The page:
India Haylee Barton on bullying and her experiences as a curve model
Growing up, I was bullied through pretty much my whole schooling experience; from pre-school all the way until I left. Kids can be mean, and often, they home in on the things that make you unique and different – the things, a bit later down the line, you will come to love and appreciate. However, I think the negativity I experienced might have made me into the person I am today. It made me want to succeed. It made me ambitious. It made me want to prove them all wrong. Trust me when I say, success is the best revenge.
I started working in the fashion industry in my early teens; my first experience was volunteering at a Mercedes Benz fashion festival in Brisbane, where I worked behind the scenes dressing models and helping set up the runway. After that first show, I started working at all the fashion shows in the city from Myer pop-up runways to Chanel cruise shows. At 18 I moved to Sydney to pursue my dreams and make new contacts to further my career. I started working at the runway shows in Sydney but I wanted to get more involved with the business side of things, so I applied to intern at a few modelling agencies. I heard back from an agency called Bella Management and went to their office in Manly a few days later for an interview. I walked out of their offices with a modelling contact – which was something I really hadn’t thought possible.
Around the same time I went for an interview at AVA model management and got a job as an intern there. A week later, they formally hired me as a junior agent and scout! After about a year, I still felt ambition burning inside of me. I loved my job but I wanted more out of it; luckily, things were really picking up for the company I worked for, and they sent me to LA to intern for their sister company. I’ve been here ever since!
My favourite part of modelling is shooting editorials – it’s like playing dress-up for adults! I have had the pleasure of working with some super-talented people on some really interesting concepts. I also love the idea that there may be girls or women out there who are inspired by these photographs; if I can feel happy in my own skin, and they can see that in the image, maybe they will find some comfort in that and start to feel good about themselves too! I have been getting a lot of messages lately from young girls who want to get into the modelling industry, some have cited me as the reason why and that is just…the best reward. It feels incredibly empowering.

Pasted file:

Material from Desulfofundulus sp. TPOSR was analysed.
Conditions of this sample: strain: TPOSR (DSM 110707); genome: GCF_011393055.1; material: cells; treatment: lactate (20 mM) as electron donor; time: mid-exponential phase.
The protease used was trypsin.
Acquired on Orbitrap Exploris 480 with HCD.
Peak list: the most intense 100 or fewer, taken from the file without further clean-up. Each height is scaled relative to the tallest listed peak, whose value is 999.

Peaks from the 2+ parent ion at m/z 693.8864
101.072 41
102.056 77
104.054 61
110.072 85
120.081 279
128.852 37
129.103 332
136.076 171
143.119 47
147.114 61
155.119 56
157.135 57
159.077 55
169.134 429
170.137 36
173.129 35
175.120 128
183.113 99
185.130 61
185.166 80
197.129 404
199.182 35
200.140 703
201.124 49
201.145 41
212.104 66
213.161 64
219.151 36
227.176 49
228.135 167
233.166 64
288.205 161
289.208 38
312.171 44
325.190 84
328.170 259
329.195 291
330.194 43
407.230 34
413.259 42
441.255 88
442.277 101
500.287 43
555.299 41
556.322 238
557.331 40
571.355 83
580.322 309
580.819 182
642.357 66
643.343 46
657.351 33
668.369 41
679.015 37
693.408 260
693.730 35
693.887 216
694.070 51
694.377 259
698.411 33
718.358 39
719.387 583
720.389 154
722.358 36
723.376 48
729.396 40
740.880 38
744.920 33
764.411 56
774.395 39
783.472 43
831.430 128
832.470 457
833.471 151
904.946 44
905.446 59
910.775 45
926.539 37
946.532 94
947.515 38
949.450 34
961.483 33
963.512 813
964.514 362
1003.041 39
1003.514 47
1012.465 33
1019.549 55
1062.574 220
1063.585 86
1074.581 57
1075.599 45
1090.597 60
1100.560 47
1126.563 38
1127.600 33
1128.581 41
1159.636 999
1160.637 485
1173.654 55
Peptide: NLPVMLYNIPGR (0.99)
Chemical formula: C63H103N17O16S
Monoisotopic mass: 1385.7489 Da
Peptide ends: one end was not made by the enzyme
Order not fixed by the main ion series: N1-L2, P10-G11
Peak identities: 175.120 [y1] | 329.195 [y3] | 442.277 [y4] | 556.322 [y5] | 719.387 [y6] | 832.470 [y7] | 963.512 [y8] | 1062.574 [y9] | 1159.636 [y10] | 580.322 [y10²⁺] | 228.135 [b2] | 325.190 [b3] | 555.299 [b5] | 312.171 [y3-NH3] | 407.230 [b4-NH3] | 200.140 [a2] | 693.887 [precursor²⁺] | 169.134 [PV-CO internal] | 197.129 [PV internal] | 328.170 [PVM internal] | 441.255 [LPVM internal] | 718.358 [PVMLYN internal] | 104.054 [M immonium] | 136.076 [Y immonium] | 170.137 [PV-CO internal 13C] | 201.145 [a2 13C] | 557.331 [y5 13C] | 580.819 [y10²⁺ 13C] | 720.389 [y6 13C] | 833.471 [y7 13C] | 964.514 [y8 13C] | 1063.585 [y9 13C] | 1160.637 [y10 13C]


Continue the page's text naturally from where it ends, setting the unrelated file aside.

Of course, modelling can be a very tough industry – it’s definitely not for everyone, but rejection is just par for the course. It might feel more personal because the rejection is based on your appearance, but you shouldn’t let it get to you. Don’t let it bring you down and realise that you are much stronger than you think. I highly advise to never listen to anyone who doubts you.
Because of the bullying I experienced in my younger years, I grew into a very shy teenager, but modelling really helped improve my confidence and brought me out of my shell. I think in some ways, it must be harder for young people now, especially in the age of the internet where bullying goes beyond the school gates. Also, we have such crazy beauty standards being pushed onto today’s youth, and as a consequence of that, young people are seeking to alter the way they naturally look. Conversely, I feel like curvy women are finally gaining positive representation in both the media and the fashion industry. It is really exciting and refreshing to see so many bad-ass, curvy babes like Ashley Graham, Geo Burke, Robyn Lawley and Barbie Ferreira breaking barriers and succeeding in the industry.
I know it’s not easy to love yourself all of the time, but always try and remember to believe in yourself. I think if you believe in yourself, your confidence will rise up.